Not a member?     Existing members login below:
Holidays Offer
 

The Schoolmaster and Other Stories

A Play
"PAVEL VASSILYEVITCH, there's a lady here, asking for you," Luka announced.
"She's been waiting a good hour. . . ."
Pavel Vassilyevitch had only just finished lunch. Hearing of the lady, he frowned and
said:
"Oh, damn her! Tell her I'm busy."
"She has been here five times already, Pavel Vassilyevitch. She says she really must see
you. . . . She's almost crying."
"H'm . . . very well, then, ask her into the study."
Without haste Pavel Vassilyevitch put on his coat, took a pen in one hand, and a book in
the other, and trying to look as though he were very busy he went into the study. There
the visitor was awaiting him--a large stout lady with a red, beefy face, in spectacles. She
looked very respectable, and her dress was more than fashionable (she had on a crinolette
of four storeys and a high hat with a reddish bird in it). On seeing him she turned up her
eyes and folded her hands in supplication.
"You don't remember me, of course," she began in a high masculine tenor, visibly
agitated. "I . . . I have had the pleasure of meeting you at the Hrutskys. . . . I am Mme.
Murashkin. . . ."
"A. . . a . . . a . . . h'm . . . Sit down! What can I do for you?"
"You . . . you see . . . I . . . I . . ." the lady went on, sitting down and becoming still more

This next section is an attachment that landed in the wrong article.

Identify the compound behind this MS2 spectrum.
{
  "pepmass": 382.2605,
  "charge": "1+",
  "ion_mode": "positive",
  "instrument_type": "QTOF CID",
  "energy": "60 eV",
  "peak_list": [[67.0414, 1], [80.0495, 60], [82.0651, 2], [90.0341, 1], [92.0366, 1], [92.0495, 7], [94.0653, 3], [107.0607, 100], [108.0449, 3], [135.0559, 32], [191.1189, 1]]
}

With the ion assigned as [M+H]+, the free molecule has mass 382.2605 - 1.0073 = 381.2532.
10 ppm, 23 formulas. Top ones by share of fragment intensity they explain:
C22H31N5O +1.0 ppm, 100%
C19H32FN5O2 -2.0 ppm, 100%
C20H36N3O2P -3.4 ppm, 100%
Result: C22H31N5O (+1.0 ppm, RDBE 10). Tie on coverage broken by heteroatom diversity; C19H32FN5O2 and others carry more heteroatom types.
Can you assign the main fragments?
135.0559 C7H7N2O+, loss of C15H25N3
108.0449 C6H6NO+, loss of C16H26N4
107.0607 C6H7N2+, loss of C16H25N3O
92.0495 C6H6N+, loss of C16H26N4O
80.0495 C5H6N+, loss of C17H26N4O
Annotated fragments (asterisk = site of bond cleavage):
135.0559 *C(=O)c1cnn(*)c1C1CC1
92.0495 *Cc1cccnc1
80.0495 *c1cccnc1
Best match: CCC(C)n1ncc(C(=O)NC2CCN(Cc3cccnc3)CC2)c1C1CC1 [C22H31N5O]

agitated. "You don't remember me. . . . I'm Mme. Murashkin. . . . You see I'm a great
admirer of your talent and always read your articles with great enjoyment. . . . Don't
imagine I'm flattering you--God forbid!--I'm only giving honour where honour is due. . . .
I am always reading you . . . always! To some extent I am myself not a stranger to
literature-- that is, of course . . . I will not venture to call myself an authoress, but . . . still
I have added my little quota . . . I have published at different times three stories for
children. . . . You have not read them, of course. . . . I have translated a good deal and . . .
and my late brother used to write for The Cause."
"To be sure . . . er--er--er----What can I do for you?"
"You see . . . (the lady cast down her eyes and turned redder) I know your talents . . . your
views, Pavel Vassilyevitch, and I have been longing to learn your opinion, or more
exactly . . . to ask your advice. I must tell you I have perpetrated a play, my first-born --
pardon pour l'expression!--and before sending it to the Censor I should like above all
things to have your opinion on it."
 
Remove